She doesn’t look convinced. “Maybe. It works with the dual timelines because the story isn’t told in one long pass. It switches between the past and the present. I’m not sure how that would work with other stories.”

I cross the office to sit in the other recliner. “Think about it. Besides, what is a story? It’s a series of scenes, right?”

“Yes,” she says, “but there are transitions … Which I have to write anyway no matter what technique I use.”

“Bottom line, love, do what works for you for the story. You know I’m always here to help.”

“Not just to loom and give me dirty looks?”

“Har, har.” Though I haven’t had to “loom” for the past few months. I even packed away my fedora and bullwhip. I haven’t had to go full “Indiana Jones” on her for, wow, a long time. Not that I haven’t come close. Sometimes it works for her, sometimes it doesn’t. I have a grumpy dragon I can call on to help when she gets really stubborn.

“I’m here to inspire and encourage you, love. Now, get back to work.”

She sighs, but gets back to writing.

One more week of NaNo. It’s been a good month, but I think I’m going to have to give E a call. I’ll be ready for a pub crawl when this is over. We’ll go Down Under, though. Their pubs will be open. The ones here in the States will likely be closed by then. Besides, I haven’t been home in a while. It’ll be nice break.

Keep writing!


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NaNo Week 2 –keeping up with quotas #nanowrimo #amwriting

Quotas. I suppose it keeps writers on track toward a particular word count goal, but a total word count has nothing to do with how complete a manuscript is.

“Hey, are you really putting those pictures in my post?” my writer asks from her recliner in the corner of her writing office.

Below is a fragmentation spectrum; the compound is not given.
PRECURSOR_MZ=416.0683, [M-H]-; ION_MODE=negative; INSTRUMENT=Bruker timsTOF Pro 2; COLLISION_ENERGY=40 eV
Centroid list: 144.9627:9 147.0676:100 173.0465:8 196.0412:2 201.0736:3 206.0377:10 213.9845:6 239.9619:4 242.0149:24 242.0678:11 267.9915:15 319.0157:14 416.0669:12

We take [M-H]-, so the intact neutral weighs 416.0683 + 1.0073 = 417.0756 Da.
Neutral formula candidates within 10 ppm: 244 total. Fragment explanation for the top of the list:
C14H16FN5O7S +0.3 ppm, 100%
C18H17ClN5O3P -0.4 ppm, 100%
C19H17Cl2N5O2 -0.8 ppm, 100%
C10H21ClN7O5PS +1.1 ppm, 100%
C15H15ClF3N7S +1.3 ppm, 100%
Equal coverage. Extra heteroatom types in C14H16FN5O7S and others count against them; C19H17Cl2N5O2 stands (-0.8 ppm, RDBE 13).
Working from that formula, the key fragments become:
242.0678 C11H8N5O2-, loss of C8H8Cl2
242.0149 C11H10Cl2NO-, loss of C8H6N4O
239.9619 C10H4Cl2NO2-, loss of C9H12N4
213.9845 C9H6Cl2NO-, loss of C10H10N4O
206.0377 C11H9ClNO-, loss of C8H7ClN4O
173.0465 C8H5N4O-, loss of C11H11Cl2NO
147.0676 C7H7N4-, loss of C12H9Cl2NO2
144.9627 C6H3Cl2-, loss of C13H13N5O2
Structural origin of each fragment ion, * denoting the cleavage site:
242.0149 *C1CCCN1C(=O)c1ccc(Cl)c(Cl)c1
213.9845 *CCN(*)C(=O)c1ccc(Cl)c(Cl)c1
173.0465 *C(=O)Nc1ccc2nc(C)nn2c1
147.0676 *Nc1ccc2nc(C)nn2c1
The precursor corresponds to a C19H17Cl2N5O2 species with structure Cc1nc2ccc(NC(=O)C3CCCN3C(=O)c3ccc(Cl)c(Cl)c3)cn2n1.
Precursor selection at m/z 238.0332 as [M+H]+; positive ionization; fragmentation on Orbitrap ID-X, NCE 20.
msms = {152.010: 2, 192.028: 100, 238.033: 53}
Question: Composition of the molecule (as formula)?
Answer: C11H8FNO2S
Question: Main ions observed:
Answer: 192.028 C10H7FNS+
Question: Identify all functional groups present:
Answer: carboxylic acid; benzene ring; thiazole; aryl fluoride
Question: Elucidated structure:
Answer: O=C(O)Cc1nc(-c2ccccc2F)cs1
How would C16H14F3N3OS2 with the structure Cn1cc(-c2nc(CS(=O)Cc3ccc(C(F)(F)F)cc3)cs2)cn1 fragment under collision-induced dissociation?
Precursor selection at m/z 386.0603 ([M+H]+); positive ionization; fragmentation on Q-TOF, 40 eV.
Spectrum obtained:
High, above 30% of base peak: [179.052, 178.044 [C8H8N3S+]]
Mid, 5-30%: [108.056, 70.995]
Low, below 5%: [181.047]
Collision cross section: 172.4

Image by Thomas B. from Pixabay

“Are you really going to keep writing today, love?”

“Do I get wine and chocolate if I do?”

I narrow my eyes at her. “Do you get wine and chocolate whenever you hit your daily word quota?”

“I get chocolate.”

“You get chocolate anyway because of the pandemic, right?”

“You’re such a spoil-sport. You know what would really be good incentive? The good chocolate. I mean, the really good chocolate, not just the Dove Dark Chocolate and Sea Salt Caramel chocolate. And Moon Man.”

Beer over wine? I suppose, considering she doesn’t spring for the good wine unless it’s an occasion, like her book release or three days alone with her writing. “Get to the end first, love.”

“You’re supposed to show me the prize and then tell me to go for it.”

I lean back in the desk chair. She’s got the foot-rest out on the recliner on the other side of the office, fuzzy slippers, sweatpants–not that she wears anything else while working from home, and her NaNoWriMo sweatshirt. Her hair’s gotten longer, and she substitutes herbal tea these days for coffee in the afternoon.

Cute. In a stay-at-home-while-writing kind of way.

“Admit it. I’m adorable.”

I stare at her until she raises an eyebrow and focuses on her laptop again. I won’t admit it.

Not to her, anyway. She’d bring that up as often as possible, especially when she’s struggling to write, as if it would distract me.

. . . . . . . .

Where was I? Oh, yes, my writer and NaNo. I have to admit I’m impressed with her dedication. She has been hitting the daily quota, but not her quota. Good enough, I guess, though I know she can do better. Has done better in the past.

Now, if she can finish most of the story in the next two weeks, it would be a major accomplishment.

“Geez, thanks for the vote of confidence,” she quips from across the office. “Nice to know my Muse is such a wellspring of reassurance.”

“You know I’m right, love. How many times in the past 15 years with over 15 NaNo sessions, both November and other times, have you actually gotten to the end of the story in 30 days?”

She frowns at me. “Twice. Maybe. But I usually finish two weeks after NaNo ends.”

True enough. “Back to writing, love. I’ll see what I can do about your lager.”

“Make sure you wear a mask, even if you can’t get COVID. At least don’t bring it back to me.”